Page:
PotPlayer apparently doesn't have support for hardware deinterlacing, and has a host of other issues [ Search for PotPlayer in this page and then read the next set of posts about it : ].

    Of course, if it works for you, it is great :) (probably it is a good solution for people watching progressive material only).

    The author of LAV CUVID talks in that thread about how renderless DXVA mode works with madVR at the cost of deinterlacing.

    Btw, there is no decode of DTS-HD in any open source software now. Both ffdshow and PotPlayer can decode only the core DTS soundtrack. DTS decode has been around for a long time, though.
  • NikosD - Saturday, June 18, 2011 - link

    Indeed, I was referring to progressive material only - interlaced material is rare - but the page you mentioned says PotPlayer has CPU deinterlacing.

    I don't see where is the problem.

    Hardware Deinterlacing is less important - for most users - than Hardware Decoding (DXVA) and less important than the UNIQUE capability of using DXVA + madVR at the same time.

    The cost of hardware deinterlacing is nothing compared to the cost of DXVA and madVR.

    For the audio part of your answer, I have to say that because of my AVR (Pioneer VSX-920) decoding inside a PC, BluRay, Media Player or any other decoding capable device of multi-channel audio is never an option for me.

    I always prefer the bitstreaming solutions for multi-channel audio - as most of the owners of AVR do - like those provided by FFDshow and PotPlayer which both are more than capable of providing them.

    That's why I wrote "decoding and pass-through", I had to write "splitting and pass-through".

    One last word.

    For every piece of software out there, there is always a list of changes, bugs, things to do.

    That doesn't mean we don't use it or like it.
  • PR3ACH3R - Friday, June 17, 2011 - link

    @Ganesh T S,
    This is some NICE work.
    In fact, I cannot recall when was the last time I have seen such an in depth article on the HTPC GPU subject in Anandtech.

    The balance between the technical issues, the background, & the effort to honestly report all issues known to you in this article, is spot on.

    If it is missing something on the issues report, it misses on the ATI/AMD DPC Latency spiking issues.

    As this is still remains unnoticed in Anandtech even in this excellent article, here is a link to the AVS post describing it.

    (Ignore some of the discredit attempt posts in this thread, this problem exists to this very day.)
  • NikosD - Thursday, June 23, 2011 - link

    Well, I did some further tests and found out that PotPlayer does have hardware deinterlacing.

    Have you done any tests by yourself to see if the player supports Hardware Deinterlacing ?
  • ganeshts - Saturday, June 25, 2011 - link

    NikosD, I will definitely try PotPlayer out in the next GPU review. Till now, my knowledge is limited to what is there in the AVSForum thread. Reply
  • flashbacck - Friday, June 24, 2011 - link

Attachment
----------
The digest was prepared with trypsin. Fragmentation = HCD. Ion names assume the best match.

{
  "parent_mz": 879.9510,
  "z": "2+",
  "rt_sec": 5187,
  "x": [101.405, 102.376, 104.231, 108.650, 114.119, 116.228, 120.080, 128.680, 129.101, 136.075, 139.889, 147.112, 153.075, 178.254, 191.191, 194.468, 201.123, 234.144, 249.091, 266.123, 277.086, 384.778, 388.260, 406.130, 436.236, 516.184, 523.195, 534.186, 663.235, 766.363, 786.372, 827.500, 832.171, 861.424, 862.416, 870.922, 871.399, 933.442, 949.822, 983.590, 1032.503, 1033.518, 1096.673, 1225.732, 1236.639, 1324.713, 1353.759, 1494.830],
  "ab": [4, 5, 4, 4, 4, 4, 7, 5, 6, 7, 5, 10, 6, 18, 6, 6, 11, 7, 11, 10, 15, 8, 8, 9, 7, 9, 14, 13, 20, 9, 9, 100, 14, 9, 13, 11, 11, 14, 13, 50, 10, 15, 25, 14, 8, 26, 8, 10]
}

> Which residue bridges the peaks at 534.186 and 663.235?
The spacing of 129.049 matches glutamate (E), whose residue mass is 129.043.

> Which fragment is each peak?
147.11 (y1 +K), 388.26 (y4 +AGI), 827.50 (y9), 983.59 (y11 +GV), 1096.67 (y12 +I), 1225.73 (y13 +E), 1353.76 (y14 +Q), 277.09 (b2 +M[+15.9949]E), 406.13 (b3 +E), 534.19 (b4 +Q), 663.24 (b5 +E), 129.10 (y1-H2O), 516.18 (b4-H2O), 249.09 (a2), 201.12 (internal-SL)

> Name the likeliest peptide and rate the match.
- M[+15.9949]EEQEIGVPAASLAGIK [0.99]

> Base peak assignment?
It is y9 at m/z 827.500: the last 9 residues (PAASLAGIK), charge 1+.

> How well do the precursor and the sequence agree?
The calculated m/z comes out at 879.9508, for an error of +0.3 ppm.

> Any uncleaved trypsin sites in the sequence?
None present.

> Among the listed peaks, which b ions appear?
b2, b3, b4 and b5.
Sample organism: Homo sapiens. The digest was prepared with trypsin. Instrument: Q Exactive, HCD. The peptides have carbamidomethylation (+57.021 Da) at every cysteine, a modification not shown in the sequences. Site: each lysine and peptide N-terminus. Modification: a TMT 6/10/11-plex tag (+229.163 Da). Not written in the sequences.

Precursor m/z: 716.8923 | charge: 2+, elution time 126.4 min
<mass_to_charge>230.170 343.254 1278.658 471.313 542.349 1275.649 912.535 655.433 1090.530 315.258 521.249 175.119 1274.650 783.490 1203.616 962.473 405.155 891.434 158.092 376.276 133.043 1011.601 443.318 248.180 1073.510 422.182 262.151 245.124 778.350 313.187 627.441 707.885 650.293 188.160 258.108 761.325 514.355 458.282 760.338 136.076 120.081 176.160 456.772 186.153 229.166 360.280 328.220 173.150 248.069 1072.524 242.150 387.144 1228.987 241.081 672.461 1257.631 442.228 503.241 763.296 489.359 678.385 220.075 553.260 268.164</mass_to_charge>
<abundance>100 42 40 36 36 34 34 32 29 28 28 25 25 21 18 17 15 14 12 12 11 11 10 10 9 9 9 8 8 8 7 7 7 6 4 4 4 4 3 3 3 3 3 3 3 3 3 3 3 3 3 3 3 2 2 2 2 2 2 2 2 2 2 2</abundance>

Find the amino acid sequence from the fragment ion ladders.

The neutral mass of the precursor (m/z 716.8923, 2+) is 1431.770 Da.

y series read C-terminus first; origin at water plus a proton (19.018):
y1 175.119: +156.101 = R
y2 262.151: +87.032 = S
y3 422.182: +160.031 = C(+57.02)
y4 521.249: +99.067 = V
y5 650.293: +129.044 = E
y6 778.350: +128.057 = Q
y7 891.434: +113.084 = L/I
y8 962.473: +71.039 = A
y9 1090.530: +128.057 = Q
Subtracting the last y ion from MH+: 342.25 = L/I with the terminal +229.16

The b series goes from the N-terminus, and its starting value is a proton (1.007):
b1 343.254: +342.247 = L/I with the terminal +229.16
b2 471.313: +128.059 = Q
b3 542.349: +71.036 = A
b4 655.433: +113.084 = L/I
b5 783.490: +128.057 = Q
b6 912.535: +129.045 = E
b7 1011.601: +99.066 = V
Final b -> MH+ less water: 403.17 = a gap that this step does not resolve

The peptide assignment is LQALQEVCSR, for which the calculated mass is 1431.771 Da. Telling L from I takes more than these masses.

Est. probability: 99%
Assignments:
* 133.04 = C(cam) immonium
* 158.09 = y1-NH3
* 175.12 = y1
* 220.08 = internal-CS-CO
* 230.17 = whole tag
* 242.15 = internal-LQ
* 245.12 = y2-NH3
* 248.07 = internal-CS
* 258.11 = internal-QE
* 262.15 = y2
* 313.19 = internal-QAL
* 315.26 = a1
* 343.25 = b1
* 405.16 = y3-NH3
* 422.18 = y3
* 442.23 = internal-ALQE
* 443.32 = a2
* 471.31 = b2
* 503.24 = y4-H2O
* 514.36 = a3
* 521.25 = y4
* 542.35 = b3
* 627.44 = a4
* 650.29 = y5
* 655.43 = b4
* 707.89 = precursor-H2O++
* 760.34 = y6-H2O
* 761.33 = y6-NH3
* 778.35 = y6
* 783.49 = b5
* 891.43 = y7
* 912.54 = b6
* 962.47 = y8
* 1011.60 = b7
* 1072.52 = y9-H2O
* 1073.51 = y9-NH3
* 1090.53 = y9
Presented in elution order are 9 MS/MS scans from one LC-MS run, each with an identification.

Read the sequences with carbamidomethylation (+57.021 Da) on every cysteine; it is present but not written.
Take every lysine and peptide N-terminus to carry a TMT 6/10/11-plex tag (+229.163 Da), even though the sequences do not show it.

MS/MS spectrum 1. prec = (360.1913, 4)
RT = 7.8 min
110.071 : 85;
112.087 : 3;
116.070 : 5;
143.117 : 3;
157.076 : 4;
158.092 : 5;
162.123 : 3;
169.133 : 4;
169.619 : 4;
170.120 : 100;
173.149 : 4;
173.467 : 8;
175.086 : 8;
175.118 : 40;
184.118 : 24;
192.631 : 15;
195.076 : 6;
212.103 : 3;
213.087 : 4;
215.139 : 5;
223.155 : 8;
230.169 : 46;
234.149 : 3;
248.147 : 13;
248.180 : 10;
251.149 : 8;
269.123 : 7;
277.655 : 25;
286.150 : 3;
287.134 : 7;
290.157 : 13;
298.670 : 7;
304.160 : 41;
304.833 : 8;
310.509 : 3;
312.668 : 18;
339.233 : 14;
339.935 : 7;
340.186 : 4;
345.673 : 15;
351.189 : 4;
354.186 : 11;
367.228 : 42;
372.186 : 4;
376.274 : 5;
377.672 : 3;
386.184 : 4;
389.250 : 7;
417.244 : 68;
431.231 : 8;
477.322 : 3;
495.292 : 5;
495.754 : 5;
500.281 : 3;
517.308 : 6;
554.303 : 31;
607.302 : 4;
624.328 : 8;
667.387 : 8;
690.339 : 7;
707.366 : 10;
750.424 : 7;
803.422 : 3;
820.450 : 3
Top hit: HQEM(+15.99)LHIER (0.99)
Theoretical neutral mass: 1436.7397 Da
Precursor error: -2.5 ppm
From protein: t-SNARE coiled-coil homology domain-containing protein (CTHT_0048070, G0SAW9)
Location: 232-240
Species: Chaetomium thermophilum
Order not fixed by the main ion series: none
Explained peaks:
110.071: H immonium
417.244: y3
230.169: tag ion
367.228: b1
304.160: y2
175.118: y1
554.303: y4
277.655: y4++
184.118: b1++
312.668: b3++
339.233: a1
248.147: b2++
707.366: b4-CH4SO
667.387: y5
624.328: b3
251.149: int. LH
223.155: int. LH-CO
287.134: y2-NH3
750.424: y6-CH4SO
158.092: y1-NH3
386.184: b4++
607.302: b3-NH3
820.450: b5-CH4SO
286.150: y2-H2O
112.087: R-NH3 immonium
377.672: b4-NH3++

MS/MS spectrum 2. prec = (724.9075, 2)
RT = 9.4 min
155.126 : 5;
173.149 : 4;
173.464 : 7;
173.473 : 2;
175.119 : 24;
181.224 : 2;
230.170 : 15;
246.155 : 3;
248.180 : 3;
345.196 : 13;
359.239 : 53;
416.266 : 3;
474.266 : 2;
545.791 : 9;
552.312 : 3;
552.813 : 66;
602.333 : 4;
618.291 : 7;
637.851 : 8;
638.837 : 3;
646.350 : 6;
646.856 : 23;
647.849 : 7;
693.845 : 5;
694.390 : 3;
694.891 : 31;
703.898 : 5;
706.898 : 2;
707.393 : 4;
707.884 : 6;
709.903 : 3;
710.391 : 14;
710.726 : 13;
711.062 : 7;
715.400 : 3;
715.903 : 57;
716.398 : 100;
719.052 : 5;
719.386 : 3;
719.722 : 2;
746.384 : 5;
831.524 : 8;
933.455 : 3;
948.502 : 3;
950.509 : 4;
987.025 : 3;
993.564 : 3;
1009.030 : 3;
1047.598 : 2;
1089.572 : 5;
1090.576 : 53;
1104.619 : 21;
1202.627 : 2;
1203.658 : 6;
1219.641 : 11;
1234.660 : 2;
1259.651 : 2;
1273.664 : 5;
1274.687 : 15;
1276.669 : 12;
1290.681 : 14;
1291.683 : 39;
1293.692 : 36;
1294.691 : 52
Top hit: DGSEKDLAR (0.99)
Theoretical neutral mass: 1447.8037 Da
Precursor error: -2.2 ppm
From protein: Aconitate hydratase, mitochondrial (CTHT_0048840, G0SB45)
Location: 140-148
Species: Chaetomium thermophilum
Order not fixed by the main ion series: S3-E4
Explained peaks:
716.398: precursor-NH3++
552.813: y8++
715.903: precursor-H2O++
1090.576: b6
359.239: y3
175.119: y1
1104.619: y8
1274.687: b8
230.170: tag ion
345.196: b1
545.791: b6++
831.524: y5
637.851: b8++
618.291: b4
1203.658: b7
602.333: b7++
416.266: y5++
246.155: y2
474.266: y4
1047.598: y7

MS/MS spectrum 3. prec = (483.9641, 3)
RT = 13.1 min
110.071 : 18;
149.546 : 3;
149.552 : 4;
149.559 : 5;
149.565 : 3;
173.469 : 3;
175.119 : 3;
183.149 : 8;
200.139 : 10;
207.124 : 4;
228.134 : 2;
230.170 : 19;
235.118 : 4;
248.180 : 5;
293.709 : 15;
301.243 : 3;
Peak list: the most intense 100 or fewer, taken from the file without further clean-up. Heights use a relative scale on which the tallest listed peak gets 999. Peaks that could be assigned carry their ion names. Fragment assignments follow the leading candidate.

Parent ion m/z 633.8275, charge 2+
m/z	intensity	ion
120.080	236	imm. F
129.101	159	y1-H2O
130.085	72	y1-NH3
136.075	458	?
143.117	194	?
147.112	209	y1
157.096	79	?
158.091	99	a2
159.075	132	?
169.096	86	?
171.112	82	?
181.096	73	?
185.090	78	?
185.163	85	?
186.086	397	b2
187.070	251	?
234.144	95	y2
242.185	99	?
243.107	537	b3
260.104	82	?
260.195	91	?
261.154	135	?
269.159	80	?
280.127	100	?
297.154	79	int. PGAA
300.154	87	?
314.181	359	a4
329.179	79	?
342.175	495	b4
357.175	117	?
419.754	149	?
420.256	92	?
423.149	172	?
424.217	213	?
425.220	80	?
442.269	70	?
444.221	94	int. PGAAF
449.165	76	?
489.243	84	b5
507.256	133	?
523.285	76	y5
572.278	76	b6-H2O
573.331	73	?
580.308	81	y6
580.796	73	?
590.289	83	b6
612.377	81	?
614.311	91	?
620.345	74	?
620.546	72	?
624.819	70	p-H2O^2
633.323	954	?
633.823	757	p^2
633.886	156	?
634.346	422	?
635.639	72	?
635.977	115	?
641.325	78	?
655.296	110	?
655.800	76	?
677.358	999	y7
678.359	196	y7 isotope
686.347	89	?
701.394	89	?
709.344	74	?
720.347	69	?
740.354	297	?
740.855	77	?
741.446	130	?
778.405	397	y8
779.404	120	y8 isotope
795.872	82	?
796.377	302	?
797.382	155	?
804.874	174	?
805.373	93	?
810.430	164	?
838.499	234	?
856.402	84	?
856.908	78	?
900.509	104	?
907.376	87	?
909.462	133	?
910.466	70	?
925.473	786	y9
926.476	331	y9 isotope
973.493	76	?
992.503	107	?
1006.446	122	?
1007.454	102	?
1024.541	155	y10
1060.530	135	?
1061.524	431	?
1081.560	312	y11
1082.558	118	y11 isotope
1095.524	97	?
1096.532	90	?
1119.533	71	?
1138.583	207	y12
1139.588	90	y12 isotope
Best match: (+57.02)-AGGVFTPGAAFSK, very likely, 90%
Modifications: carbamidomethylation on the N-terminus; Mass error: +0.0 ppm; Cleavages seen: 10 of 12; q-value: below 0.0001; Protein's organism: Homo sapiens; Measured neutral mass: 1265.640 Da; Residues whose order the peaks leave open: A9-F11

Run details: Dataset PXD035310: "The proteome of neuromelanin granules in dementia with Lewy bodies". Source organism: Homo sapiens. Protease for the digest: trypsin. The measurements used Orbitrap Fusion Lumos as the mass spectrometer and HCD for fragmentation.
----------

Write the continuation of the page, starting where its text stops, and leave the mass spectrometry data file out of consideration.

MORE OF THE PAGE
I know HTPCs are even more of niche these days than ever, so I appreciate you still doing these tests very much. Reply
  • wpoulson - Thursday, July 28, 2011 - link

    I really appreciate this guide and have been stepping through it

    I just registered the file from TMT5 but the filter is not showing up in the External Filter section of MPC-HC. At first I thought it might be because I registered it on the 32 bit side and I'm using 64 bit MPC-HC, so I unregistered the file from System 32 and registered it on the 64 bit side.

    I registered it by going to Start>CMD>Cntrl-Shift-Enter and using the "Regsvr32" command to register the file. I put the file along with the checkactivate dll in a folder in the root directory of my C drive and pointed the Regsvr command to the file. After hitting enter, I received a "dll successfully registered" message.

    Can someone help me to get the filter visible for MPC-HC?

    A question...While it's considered beta, will the new LAV video decoder do the same thing the arcsoft video decoder does?


  • stuartm - Friday, January 20, 2012 - link

    I am aware the gt 430 is a good choice to work around the infamous WMC 29/59 framerate bug. Can you comment on whether or not the 6570 will stutter or not when playing content with 29/59 framerate problems? A very important consideration for those of us using ceton or HDHR Primes (or the new Hauppauge box) for cable TV Live viewing and record/replay.

    Thank You
  • MichaelSan1980 - Saturday, January 21, 2012 - link

    I'd use my HTPC for DVD's and BD's only with an Full-HD TV. Since i have a rather strong CPU and wouldn't use Hardware Deinterlacing for DVDs, i wonder, if the GT520 is ~that~ bad, in terms of image quality? Reply
  • drizzo4shizzo - Wednesday, June 20, 2012 - link

    Old guy here.

    In the market but I need confirmation that these cards can do component output to "old guy" HDTV.

    NONE of the marketing materials suggest that any recent card can.

    Meaning they either come with a component video breakout or at least are compatible with a known 3rd party product, and that they can do the RGB -> YUV thing.

    This ancient EVGA 7600 GT I have does it... with an "svideo lookalike" 7 pin -> component breakout.

    Anyone? Beuller?